The easiest way to push reform is to act in response to crisis—real or perceived. As the Kernan-Shepard Commission on Local Government Reform convened in 2007, Indiana found itself in property tax chaos. This triggered screaming headlines and mass protests. It's no surprise, therefore, that the most significant Kernan-Shepard reform to date involves assessors.
As a public-policy analyst, I've learned some key reasons why government reforms are about as popular as root canals:
• Fear of confrontation. Most people prefer to avoid confrontation. For your average state senator or representative, it's anxiety-inducing to head home from the Capitol to tell Frank the sheriff, Mabel the auditor or Bob the commissioner that you're eliminating their elected position in the interest of a newfangled model.
• Fear of upending the political farm system. Traditionally, lower-level elective offices have fed both parties. The county council member becomes a state senator. The state senator becomes governor. What's more, precincts, wards and town ships are traditional breeding grounds for voter turnout. So the parties are understandably reluctant to tinker.
• Fear of losing local control and accountability. Even if folks don't understand what the auditor, assessor or coroner do exactly, and even if they can't name the individuals elected to these offices, they're reluctant to cede the ability to "throw the bum out" to an elected mayor or county executive further up the political ladder.
• Fear of increased accountability. Increased transparency and accountability can cut both ways. Some elected executives grow frustrated when they're blamed for tax increases over which they have no authority—increases imposed by appointed boards and commissions, for example. On the other hand, there are executives who like being able to shift responsibility to other bodies. That way, they can say, "I didn't do it. The board did it." Under Kernan-Shepard, there'd be no hiding, because only elected officials could increase a tax.
Despite these inherent reasons to resist, I see political and public-policy opportunity in government reform. Here's why:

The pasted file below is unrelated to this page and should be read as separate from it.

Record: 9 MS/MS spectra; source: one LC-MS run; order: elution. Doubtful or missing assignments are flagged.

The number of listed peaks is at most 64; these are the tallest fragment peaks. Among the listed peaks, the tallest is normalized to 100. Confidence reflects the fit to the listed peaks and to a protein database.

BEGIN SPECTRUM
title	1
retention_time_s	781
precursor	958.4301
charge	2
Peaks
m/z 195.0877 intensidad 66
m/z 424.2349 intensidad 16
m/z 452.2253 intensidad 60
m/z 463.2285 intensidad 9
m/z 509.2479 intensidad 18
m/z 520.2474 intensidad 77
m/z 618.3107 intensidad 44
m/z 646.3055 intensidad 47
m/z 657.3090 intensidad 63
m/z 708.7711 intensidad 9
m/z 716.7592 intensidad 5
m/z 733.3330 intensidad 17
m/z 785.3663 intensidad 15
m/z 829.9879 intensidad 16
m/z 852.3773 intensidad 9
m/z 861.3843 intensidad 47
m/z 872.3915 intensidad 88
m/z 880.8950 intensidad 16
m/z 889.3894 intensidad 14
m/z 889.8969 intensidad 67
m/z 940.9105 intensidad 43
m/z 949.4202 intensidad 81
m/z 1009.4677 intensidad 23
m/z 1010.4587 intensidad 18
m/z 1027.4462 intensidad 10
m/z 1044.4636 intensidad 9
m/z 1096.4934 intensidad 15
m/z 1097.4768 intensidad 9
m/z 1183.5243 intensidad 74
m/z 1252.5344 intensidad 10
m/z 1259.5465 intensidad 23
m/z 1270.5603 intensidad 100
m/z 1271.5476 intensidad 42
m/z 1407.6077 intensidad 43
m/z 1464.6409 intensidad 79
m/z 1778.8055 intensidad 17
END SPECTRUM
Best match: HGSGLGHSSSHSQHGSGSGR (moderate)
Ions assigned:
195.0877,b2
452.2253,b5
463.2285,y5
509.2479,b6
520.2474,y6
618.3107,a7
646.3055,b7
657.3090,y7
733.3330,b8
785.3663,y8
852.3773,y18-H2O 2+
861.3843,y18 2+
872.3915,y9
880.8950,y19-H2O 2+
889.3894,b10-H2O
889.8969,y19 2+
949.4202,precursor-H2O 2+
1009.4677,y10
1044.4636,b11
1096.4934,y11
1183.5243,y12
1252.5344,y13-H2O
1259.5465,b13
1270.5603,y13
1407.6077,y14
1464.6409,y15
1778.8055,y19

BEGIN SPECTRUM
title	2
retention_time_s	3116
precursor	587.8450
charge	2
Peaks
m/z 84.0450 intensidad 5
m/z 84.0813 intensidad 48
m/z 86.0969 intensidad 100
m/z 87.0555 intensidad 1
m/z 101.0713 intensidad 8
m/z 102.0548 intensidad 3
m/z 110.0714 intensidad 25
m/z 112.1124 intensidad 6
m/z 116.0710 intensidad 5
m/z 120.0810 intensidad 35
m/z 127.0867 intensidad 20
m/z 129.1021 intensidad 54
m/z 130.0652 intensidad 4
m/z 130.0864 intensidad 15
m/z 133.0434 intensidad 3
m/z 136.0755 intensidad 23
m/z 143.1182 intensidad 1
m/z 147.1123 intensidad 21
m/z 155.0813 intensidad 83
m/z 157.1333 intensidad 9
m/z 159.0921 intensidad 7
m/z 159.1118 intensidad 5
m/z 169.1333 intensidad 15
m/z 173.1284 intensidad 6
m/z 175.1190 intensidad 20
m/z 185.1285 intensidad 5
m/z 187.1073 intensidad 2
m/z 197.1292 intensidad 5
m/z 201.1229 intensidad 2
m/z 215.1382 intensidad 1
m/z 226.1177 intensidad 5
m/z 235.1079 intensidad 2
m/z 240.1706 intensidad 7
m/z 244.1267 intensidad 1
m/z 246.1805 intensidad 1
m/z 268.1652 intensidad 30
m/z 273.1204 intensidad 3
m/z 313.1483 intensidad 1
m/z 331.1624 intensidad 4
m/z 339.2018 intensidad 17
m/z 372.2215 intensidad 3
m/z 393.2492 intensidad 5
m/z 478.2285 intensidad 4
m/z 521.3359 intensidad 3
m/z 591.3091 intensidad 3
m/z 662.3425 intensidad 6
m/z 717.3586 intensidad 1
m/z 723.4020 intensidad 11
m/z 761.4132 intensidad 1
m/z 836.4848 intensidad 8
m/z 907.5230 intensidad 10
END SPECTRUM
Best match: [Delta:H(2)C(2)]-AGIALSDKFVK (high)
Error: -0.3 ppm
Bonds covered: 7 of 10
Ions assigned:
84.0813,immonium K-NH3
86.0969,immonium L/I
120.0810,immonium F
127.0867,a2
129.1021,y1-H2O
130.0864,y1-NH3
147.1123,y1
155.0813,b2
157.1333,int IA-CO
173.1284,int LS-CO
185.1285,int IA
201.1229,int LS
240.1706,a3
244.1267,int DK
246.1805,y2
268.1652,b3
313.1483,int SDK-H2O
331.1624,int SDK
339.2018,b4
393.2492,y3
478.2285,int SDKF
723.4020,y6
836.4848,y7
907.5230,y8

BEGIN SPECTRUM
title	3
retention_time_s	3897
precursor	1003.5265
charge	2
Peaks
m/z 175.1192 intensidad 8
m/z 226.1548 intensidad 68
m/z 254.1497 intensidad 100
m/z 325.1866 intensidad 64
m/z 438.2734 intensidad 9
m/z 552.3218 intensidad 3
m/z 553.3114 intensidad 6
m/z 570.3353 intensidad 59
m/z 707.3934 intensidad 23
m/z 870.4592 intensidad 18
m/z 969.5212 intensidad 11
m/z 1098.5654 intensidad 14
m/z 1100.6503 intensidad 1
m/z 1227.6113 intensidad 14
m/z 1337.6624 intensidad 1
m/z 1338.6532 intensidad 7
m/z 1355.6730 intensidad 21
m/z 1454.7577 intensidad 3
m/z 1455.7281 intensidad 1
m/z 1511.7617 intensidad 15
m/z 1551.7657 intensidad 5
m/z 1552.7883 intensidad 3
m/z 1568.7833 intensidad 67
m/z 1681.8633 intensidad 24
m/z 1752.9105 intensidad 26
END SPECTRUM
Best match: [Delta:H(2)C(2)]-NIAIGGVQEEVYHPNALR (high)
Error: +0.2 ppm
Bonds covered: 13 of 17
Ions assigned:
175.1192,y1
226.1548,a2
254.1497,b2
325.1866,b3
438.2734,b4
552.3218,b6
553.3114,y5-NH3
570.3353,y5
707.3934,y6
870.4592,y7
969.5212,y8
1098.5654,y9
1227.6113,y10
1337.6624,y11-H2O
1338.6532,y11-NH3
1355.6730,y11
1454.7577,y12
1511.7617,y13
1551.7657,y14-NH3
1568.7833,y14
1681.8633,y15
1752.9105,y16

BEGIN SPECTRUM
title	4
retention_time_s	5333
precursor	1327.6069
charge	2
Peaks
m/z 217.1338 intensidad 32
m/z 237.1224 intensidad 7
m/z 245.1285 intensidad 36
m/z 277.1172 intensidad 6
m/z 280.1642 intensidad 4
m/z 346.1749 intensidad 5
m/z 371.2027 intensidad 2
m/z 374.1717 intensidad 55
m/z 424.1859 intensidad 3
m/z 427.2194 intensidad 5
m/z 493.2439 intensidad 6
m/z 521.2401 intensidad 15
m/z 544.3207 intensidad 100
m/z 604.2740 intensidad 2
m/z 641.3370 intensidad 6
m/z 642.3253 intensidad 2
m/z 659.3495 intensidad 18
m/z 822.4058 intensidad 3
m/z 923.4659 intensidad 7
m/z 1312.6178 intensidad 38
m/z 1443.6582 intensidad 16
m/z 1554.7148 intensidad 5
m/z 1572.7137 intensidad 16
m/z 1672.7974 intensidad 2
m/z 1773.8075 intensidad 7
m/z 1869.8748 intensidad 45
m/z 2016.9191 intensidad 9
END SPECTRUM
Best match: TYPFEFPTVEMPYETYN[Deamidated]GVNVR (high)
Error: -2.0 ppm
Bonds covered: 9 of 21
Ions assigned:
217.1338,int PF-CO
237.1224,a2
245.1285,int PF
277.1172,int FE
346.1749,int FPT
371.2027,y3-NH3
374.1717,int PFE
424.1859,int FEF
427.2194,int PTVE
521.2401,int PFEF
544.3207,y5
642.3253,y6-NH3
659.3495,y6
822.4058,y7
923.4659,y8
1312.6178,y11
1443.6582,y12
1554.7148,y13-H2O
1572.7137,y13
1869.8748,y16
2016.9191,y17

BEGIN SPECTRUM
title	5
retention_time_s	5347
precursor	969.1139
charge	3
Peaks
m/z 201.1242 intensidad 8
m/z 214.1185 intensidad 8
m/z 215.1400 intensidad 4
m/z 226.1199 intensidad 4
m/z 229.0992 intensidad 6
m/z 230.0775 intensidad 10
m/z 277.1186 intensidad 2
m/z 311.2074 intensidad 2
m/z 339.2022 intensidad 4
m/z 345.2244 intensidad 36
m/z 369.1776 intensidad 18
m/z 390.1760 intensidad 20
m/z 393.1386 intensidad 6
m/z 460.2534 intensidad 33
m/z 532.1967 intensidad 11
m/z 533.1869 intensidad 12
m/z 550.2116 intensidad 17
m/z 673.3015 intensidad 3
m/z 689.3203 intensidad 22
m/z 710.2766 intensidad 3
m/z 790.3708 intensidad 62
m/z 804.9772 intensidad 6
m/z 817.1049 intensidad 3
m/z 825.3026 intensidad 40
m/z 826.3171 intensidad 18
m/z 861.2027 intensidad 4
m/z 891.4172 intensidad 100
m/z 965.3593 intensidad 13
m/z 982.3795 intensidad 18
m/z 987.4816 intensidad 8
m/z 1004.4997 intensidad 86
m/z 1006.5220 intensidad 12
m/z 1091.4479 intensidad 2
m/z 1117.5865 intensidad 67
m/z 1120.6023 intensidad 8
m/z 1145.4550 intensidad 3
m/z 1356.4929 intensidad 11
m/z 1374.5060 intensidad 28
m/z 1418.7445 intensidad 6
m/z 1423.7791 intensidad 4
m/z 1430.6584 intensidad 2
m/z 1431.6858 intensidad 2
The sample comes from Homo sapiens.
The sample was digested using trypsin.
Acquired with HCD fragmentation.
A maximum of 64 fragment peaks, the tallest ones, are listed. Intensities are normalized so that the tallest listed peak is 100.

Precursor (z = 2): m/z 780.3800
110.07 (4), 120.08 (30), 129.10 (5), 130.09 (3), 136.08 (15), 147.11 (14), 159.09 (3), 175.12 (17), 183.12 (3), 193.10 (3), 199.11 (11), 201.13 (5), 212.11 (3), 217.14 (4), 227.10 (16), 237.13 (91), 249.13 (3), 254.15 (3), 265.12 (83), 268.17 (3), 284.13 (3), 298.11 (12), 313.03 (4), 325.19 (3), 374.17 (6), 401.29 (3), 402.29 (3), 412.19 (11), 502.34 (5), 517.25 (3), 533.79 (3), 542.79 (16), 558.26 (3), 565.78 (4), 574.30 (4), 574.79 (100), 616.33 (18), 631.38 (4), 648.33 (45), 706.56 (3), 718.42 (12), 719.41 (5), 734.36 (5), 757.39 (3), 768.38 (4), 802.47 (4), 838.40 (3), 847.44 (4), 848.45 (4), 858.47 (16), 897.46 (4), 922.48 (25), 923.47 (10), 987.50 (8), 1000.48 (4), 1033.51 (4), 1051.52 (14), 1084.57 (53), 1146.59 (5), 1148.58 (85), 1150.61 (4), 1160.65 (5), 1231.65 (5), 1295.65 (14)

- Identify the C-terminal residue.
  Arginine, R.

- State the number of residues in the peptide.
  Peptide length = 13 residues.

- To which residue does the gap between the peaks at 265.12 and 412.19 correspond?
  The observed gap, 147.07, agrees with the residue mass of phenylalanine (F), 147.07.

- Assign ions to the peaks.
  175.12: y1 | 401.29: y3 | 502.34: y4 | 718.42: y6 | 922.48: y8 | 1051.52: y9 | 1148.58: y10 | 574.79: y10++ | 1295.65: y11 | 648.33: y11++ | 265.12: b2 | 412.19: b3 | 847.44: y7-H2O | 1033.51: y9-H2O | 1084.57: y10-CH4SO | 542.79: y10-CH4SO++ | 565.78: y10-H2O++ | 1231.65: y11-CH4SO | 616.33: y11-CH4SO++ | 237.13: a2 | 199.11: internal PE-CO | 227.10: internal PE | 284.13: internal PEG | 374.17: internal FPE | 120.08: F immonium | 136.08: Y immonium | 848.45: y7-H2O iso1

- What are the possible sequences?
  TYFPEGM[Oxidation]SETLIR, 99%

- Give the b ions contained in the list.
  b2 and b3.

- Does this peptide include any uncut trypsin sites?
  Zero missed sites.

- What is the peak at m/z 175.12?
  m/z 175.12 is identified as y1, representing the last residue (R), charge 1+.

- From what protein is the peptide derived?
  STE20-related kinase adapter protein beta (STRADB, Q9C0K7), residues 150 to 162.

Even the best leaders can't perpetually do more with less if they're bound by silos and boxes invented decades or centuries ago. Boundaries drawn in the horse-and-buggy era make no sense in the age of cyberspace. Procedures developed before the advent of rubber stamps are nonsensical in an era of e-filing. Elective offices established at a time when everyone knew everyone else in a small town make no sense in a century when most folks can't name their congressional representative.
Wouldn't it be better to give fewer, more-visible elected officials the power to hire and fire the professionals they need? Wouldn't it be better to provide those professionals with adequate resources, systems and structures to do more efficient, visible, understandable and accountable work? Wouldn't it be better to know what the leaders were doing and know whom to remove from office if it wasn't done well?
Wouldn't the citizens and voters be happier if fewer of their tax dollars were spent with a higher level of accountability? Wouldn't they be better informed if they had fewer layers to watch and comprehend? Wouldn't they be more likely to vote for elected officials and the proteges who emerged from a more effective government?
Wouldn't our political parties be stronger if they could do more for less?
Wouldn't the idealistic young people in my university's classrooms rather work in governments that were more modern, professional and respected?
The status quo of outdated, outmoded local government is a recipe for broken promises, perpetual public-policy failure and proverbial political disrespect. Neither the citizens nor the parties win.
Government reform requires courage and confrontation. But for leaders willing to act, the rewards will be rich and well-deserved.
Krauss directs the Indiana University Public Policy Institute and its Center for Urban Policy and the Environment. He is also a former Indianapolis deputy mayor. This is an abbreviated version of a column that first appeared in April in The Ripon Forum in Washington, D.C.